and covering of the garbage deposits effectively squeezes the available

oxygen out of the material. Whatever aerobic bacteria are present in the

garbage are soon suffocated and decomposition stops. Anaerobic bacteria, by

their very nature, are not present in appreciable numbers in our biosphere.

What few manage to enter and survive in the garbage deposits are slow-acting

and perform little in the way of breaking down the materials. In other

words, rather than the giant compost heap most people imagine, a landfill is

actually a huge mummification center. Hot dogs and bananas, decades old,

have been recovered from landfills, still recognizable in their mummified

splendor [Rathje 111-12]. What little decomposition does occur in landfills

generates vast amounts of methane gas, one of the significant greenhouse

effect gasses. Some landfills have built-in processes to reclaim the

methane. The Fresh Kills landfill pipes methane gas directly into thousands

of homes, but in most instances, the gas is either burned off or leaked

directly into the atmosphere. Based on ice core samples from Antarctica, the

methane concentration in the Earth’s atmosphere, over the past 160,000

years, has fluctuated between 0.3 and 0.7 parts per million. In 1987, the

methane count was 1.7 ppm [McKibben 17-17].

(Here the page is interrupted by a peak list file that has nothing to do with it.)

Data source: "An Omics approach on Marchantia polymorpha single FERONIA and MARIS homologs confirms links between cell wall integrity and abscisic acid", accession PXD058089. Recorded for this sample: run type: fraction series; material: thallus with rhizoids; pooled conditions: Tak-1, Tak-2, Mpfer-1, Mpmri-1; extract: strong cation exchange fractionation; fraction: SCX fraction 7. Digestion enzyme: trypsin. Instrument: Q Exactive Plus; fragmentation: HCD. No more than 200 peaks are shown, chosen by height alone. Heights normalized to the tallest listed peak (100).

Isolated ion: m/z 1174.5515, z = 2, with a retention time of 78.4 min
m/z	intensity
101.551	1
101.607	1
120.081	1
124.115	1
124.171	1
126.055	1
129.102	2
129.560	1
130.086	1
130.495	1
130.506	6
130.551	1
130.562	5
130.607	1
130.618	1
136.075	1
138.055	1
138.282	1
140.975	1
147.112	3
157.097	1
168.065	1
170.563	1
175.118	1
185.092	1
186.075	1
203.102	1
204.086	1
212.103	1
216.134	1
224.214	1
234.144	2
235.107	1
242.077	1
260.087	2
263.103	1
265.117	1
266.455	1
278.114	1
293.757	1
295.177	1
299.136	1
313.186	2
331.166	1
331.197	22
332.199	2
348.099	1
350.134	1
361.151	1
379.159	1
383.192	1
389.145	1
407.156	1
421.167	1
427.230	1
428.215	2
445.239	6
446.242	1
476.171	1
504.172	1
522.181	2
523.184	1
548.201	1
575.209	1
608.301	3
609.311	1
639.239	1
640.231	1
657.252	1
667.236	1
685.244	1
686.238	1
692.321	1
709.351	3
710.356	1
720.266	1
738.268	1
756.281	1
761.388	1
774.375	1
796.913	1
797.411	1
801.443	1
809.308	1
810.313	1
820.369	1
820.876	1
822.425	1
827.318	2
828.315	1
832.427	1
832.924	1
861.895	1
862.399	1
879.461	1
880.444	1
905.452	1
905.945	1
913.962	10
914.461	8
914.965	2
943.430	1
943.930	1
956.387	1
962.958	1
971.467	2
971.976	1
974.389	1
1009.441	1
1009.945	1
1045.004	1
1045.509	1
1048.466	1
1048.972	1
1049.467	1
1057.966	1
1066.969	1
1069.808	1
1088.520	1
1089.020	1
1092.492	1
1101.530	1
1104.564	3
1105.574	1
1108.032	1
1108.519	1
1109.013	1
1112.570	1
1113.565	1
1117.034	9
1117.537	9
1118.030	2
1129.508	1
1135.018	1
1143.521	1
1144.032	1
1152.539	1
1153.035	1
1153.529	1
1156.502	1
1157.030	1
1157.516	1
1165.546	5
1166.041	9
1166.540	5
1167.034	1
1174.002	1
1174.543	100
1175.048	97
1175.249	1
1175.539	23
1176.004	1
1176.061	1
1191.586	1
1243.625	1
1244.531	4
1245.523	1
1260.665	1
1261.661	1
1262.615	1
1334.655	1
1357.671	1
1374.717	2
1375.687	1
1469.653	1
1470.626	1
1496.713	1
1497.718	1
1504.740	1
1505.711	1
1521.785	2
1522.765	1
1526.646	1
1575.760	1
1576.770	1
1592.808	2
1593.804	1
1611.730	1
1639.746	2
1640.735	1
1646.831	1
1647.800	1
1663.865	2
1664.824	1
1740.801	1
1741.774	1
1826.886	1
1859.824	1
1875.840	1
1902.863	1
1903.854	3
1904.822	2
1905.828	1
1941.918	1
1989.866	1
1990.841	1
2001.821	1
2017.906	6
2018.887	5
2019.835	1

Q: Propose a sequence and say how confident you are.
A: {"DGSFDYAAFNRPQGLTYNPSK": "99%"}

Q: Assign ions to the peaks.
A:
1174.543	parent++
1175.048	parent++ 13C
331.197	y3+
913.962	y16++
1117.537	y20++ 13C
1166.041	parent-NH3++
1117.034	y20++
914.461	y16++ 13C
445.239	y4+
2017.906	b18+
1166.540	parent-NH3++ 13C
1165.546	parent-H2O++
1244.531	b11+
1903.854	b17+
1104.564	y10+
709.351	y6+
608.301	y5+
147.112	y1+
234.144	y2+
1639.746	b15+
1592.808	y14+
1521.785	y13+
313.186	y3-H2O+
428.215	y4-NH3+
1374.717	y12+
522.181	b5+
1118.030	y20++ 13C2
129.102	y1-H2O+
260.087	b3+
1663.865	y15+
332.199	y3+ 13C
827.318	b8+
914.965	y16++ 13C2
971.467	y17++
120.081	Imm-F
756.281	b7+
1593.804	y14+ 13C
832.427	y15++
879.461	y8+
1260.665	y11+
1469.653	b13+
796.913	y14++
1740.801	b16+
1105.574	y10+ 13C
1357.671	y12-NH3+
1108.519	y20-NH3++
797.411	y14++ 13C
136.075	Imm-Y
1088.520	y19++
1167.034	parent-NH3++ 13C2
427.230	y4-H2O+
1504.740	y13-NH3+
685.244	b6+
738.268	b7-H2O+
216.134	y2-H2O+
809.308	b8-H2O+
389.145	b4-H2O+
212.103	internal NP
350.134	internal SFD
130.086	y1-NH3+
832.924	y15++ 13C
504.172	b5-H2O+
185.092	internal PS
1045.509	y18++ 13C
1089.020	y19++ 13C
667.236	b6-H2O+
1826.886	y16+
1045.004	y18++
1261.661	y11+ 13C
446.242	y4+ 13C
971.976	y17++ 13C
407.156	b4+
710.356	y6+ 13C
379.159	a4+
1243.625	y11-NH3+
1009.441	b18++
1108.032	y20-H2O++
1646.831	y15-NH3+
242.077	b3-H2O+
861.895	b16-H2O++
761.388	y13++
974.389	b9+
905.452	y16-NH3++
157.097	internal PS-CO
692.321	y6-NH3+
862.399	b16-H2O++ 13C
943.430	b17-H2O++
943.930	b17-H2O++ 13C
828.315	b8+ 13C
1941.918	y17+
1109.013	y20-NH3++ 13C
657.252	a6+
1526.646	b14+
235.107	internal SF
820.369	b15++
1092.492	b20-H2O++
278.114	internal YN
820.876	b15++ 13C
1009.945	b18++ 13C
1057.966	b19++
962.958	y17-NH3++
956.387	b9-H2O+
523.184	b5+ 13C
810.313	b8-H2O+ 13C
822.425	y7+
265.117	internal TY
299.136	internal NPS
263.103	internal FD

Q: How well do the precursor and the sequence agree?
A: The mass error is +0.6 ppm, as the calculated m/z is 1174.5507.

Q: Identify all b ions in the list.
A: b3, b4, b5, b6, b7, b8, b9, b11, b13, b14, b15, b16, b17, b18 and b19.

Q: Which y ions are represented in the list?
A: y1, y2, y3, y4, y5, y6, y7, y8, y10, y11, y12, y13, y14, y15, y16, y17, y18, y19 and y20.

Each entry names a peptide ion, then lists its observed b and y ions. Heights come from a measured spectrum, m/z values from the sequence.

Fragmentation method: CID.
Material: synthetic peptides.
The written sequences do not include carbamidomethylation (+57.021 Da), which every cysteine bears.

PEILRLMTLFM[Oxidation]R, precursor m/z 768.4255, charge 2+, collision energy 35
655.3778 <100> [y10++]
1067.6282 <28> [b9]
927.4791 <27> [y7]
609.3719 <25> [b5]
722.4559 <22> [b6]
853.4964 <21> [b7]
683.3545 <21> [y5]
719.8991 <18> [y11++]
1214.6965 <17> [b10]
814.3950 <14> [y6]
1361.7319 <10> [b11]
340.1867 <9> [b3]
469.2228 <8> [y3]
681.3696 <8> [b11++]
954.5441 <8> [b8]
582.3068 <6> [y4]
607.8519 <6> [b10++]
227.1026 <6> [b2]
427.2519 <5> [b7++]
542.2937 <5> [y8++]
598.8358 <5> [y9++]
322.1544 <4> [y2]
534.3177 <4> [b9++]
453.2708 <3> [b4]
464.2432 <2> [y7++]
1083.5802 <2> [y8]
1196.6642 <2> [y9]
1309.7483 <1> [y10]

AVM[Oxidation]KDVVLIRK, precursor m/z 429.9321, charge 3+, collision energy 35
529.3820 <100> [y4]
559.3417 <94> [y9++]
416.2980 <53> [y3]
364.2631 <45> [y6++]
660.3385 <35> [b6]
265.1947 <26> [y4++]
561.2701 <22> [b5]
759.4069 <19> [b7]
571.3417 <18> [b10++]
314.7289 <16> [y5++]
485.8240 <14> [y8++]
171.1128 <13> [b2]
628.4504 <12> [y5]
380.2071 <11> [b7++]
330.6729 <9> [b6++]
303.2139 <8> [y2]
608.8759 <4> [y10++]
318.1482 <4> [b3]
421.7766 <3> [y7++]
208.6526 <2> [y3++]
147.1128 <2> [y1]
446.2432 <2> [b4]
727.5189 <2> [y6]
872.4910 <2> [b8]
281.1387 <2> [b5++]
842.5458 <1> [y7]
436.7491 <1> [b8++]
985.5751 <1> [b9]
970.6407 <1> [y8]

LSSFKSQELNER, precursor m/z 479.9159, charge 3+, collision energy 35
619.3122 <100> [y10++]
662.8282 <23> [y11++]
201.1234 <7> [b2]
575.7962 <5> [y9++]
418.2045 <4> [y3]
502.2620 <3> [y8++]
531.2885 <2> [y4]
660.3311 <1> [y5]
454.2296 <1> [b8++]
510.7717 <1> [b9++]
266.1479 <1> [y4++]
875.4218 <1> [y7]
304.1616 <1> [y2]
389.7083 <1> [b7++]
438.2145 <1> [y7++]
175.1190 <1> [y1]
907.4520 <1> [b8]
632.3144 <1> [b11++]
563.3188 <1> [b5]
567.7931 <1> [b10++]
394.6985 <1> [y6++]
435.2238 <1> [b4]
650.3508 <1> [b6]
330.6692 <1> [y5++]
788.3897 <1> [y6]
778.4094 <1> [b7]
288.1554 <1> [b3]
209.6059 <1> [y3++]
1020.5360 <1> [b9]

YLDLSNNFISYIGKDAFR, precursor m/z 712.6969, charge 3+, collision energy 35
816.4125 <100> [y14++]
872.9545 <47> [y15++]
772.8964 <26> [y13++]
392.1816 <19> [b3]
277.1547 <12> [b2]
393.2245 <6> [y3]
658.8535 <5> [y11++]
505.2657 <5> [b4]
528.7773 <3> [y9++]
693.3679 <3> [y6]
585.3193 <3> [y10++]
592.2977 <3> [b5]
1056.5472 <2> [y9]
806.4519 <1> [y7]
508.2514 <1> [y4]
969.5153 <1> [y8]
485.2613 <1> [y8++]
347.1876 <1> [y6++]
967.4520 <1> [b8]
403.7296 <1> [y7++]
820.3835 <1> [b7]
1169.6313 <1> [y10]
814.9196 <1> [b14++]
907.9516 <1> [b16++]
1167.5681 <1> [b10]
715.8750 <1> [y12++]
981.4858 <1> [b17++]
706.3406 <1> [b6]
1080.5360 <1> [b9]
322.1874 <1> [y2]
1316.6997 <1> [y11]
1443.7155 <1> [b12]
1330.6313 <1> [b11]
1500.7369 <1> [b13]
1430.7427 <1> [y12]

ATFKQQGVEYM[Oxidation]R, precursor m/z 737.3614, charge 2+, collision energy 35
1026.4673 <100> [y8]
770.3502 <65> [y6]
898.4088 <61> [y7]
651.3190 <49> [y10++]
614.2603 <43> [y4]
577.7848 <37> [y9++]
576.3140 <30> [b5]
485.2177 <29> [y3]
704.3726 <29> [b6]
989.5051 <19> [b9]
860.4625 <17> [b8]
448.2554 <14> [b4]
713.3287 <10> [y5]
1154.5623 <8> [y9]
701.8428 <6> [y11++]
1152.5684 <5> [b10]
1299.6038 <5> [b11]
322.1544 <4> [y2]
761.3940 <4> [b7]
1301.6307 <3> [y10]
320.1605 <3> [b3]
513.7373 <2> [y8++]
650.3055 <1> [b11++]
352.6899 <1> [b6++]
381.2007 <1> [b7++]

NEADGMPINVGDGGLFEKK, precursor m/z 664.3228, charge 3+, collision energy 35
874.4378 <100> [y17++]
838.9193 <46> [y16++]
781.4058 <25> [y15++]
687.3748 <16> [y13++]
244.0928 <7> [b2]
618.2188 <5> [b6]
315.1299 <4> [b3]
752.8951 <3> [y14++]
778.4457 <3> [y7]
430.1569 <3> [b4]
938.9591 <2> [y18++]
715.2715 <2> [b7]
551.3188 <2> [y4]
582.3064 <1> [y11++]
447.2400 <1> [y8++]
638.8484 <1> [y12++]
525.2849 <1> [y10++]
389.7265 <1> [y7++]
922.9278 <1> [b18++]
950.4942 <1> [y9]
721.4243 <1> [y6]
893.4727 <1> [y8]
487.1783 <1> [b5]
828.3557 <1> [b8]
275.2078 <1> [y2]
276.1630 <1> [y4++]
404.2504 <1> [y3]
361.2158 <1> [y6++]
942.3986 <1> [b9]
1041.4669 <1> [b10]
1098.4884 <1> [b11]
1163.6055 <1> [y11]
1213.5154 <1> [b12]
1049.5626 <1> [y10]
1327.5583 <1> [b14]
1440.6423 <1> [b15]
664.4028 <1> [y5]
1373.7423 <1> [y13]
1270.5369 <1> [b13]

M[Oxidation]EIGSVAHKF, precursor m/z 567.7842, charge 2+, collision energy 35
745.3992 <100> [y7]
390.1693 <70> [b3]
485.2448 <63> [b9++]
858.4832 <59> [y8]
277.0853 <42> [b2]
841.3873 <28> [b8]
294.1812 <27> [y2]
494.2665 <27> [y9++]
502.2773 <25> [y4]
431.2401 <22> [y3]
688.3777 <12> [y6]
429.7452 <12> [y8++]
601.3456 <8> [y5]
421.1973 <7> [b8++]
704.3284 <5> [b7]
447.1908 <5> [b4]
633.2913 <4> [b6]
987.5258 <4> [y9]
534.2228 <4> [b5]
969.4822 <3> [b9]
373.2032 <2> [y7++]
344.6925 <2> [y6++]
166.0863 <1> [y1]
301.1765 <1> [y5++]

The modern landfill is not alone in its defiance of decomposition. The

excavation in 1884 of an ancient Roman dump had to be halted periodically so

the workers could get fresh air, so unbearable was the stench from the

still-extant refuse [Rathje 113]. In today’s landfills, decomposition is

negligible. While the total tonnage of garbage decreases over years, due

mostly to dessication, the volume varies less than ten percent. Most of the

actual short-term rotting is from scraps of prepared food. Plastics

biodegrade not at all. Biodegradable plastic is an oxymoron at best; the

most unstable plastic requires intense sunlight to decompose, and sunlight

is denied in a sanitary landfill. Newspapers from before World War Two are

still readable; they have, in fact, become important date markers for

scientists examining garbage strata in landfills [Rathje 112-13].

The public is sadly misinformed as to what comprises the bulk of municipal

garbage. A typical survey shows that the average American sees the

disposable diaper as the number one culprit for the premature closing of our

landfills. This is a sad and costly misconception. According to the most